Valerie Ward is alliantgroup’s national director and a member of AIA and The Green Building Council. She is a published author of numerous articles and has given several public speeches on energy incentives to national audiences. Visit alliantgroup.com.
In 2005, Congress enacted the Energy Policy Act of 2005 to reduce commercial energy consumption in the Unites States. This legislation has many pieces, but one of the biggest incentives is the Energy-Efficient Commercial Building Deduction, or 179D. Every eligible company should claim this powerful incentive, but businesses are not always aware of it, even though the incentive has been in effect for over a decade. To help business owners better understand how the incentive works, the following are five facts to know about the deduction.
- AEC professionals qualify for the deduction —The original deduction in 2005 was only available to building owners who made improvements to increase energy efficiency. The deduction has been expanded to reward AEC professionals—architects, engineers or contractors—for work done to government-owned buildings. Government entities can give the deduction to companies that performed work on the HVAC or hot water systems, interior lighting or building envelope. The type of building does not matter, so long as it is owned by a public entity. The structure can be a public K-12 school, hospital, warehouse, parking structure, stadium or any other type of government-owned building. Architects, engineers and contractors can earn a deduction for up to $1.80 per square foot of the building.
- Buildings do not have to be LEED certified to qualify —Leadership in Energy and Environmental Design (LEED) takes into consideration more elements of the building (construction materials, water fixtures, location, etc.) than the 179D deduction. LEED certification is much harder to meet than the American Society of Heating, Refrigerating and Air-Conditioning Engineers (ASHRAE) standards, which the IRS uses to determine how renovations, retrofits and design make energy improvements to a building. For this reason, government-owned buildings can qualify for the deduction even if they are not LEED-certified. Likewise, a LEED-certified building almost always qualifies for the 179D deduction.
- The deduction is technology-neutral —The legislation does not make any rules regarding what type of technology should be used to reduce the building’s energy usage. The only requirement is that the work involve HVAC or hot water systems, interior lighting or the building envelope. A wide-range of work can qualify for 179D: installation of variable-frequency drive (VFD) controls or lighting occupancy sensors, geothermal wells, insulation of the envelope or window glazing. This neutrality allows different types of installations to qualify, and encourages further innovation in energy efficient technologies. Advanced energy modeling software is needed to maximize the deduction with specific and accurate calculations on the energy usage saved.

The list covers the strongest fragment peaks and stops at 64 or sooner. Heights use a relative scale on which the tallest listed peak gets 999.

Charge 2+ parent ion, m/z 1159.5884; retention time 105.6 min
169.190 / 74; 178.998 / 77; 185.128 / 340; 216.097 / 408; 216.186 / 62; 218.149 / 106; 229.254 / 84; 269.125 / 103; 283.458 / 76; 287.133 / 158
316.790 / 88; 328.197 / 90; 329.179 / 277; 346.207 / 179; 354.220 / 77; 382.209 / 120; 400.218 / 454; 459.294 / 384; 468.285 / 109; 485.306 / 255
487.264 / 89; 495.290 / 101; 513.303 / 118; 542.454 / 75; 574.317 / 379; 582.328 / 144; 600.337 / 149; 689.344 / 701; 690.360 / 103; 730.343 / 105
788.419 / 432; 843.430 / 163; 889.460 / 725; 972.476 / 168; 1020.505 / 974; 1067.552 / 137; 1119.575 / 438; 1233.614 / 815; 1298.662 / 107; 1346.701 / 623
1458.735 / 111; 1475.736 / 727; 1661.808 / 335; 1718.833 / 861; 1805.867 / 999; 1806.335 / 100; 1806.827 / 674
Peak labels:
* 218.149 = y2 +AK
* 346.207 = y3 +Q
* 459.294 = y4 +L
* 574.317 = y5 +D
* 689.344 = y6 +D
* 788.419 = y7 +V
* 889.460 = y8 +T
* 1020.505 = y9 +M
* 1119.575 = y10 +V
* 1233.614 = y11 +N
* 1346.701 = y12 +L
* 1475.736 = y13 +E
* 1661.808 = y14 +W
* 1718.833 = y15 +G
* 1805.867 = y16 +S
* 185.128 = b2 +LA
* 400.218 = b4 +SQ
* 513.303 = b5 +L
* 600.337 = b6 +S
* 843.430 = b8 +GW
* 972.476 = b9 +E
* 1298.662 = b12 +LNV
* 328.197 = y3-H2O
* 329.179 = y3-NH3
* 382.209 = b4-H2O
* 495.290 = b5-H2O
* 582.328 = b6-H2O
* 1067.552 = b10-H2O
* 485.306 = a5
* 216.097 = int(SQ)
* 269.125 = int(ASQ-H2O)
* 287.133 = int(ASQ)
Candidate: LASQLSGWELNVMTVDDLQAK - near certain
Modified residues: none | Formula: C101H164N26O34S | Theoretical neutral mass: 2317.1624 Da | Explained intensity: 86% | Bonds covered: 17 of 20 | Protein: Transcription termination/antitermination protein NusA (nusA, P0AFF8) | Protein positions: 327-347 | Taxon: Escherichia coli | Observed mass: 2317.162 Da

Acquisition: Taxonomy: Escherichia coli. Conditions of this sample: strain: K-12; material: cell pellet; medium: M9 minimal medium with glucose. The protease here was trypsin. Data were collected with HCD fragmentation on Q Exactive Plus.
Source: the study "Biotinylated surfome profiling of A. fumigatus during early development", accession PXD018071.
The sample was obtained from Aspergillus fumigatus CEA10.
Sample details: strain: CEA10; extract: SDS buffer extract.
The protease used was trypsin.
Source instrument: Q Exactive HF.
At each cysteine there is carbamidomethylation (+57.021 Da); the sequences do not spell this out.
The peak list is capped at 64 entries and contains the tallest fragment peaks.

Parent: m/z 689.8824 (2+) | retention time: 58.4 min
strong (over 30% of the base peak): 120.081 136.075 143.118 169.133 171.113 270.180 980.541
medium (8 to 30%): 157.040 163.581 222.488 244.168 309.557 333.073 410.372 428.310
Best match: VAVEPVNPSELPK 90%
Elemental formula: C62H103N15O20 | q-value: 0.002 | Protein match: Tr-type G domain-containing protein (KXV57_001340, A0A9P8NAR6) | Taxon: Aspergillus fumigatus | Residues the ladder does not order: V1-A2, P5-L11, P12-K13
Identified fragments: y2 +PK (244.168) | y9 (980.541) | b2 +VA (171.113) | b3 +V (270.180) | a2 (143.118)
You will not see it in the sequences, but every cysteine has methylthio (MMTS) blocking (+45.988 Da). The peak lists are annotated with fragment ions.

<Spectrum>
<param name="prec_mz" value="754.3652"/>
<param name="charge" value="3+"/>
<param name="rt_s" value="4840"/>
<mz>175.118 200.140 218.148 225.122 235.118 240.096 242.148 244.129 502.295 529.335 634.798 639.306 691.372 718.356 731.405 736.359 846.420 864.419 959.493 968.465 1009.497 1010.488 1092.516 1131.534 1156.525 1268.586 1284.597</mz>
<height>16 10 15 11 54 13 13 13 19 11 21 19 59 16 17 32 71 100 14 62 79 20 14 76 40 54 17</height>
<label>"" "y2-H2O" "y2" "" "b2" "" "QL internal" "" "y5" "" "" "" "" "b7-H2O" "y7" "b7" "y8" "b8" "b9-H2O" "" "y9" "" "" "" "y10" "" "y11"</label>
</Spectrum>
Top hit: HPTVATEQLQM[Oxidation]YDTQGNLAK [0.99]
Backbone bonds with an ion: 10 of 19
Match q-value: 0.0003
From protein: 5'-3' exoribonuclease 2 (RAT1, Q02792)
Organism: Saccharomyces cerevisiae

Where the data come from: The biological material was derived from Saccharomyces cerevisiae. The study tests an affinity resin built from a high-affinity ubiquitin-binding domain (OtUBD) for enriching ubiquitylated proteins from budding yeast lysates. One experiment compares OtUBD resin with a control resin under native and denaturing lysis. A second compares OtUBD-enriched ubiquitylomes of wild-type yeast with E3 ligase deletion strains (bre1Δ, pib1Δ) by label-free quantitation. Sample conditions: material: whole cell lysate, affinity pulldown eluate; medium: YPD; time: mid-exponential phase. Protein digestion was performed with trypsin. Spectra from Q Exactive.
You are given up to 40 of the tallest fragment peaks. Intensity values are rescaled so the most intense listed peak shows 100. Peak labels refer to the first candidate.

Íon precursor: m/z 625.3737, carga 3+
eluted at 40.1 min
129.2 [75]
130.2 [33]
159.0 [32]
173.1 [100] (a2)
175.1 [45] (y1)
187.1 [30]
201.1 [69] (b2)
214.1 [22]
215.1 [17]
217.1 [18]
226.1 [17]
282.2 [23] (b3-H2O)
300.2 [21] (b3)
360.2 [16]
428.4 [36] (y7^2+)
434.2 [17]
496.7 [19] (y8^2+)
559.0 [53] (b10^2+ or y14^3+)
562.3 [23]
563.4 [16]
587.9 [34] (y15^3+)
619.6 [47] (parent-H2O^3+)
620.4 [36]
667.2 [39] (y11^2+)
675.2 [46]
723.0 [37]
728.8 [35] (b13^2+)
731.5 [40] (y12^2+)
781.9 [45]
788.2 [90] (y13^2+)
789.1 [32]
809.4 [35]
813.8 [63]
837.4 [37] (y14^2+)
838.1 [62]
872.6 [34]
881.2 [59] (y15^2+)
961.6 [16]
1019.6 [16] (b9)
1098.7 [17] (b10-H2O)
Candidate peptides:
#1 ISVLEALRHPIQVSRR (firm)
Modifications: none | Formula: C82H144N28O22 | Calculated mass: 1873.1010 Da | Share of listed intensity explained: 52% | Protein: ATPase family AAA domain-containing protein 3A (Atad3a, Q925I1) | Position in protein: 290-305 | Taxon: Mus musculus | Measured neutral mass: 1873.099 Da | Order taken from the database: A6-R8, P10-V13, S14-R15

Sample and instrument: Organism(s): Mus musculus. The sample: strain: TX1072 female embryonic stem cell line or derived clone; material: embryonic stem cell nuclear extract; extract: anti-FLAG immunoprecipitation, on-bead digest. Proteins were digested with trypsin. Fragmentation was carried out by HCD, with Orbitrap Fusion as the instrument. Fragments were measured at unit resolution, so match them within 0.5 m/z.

- The allocation letter process is not one size fits all —To receive the 179D deduction, AEC professionals must procure an allocation letter from the government entity that owns the building. Because the deduction is available at the federal, state and municipal levels, each entity that owns the building can have a different allocation process in place. Any architect, engineer or contractor who has worked on government projects knows how vexing bureaucracy can be, and this process can be challenging for companies and tax specialists who do not understand the allocation. Therefore, it is crucial for AEC firms to partner with a tax consultancy that understands how to write allocation letters and have them signed.
- Though 179D has not yet been renewed, there’s still time to claim the deduction —Businesses still have time to claim the deduction though many tax previsions, including 179D, have not yet been renewed by Congress. The incentive is easier to claim than others because it rewards work previously done. AEC firms have until 2019 to claim work done in 2016, and can file amended returns to receive a tax refund for work before 2016 in any open tax years. The new administration and Congress have made comprehensive tax reform a major legislative goal for this year, and many analysts have a positive outlook on this deduction’s chances for renewal.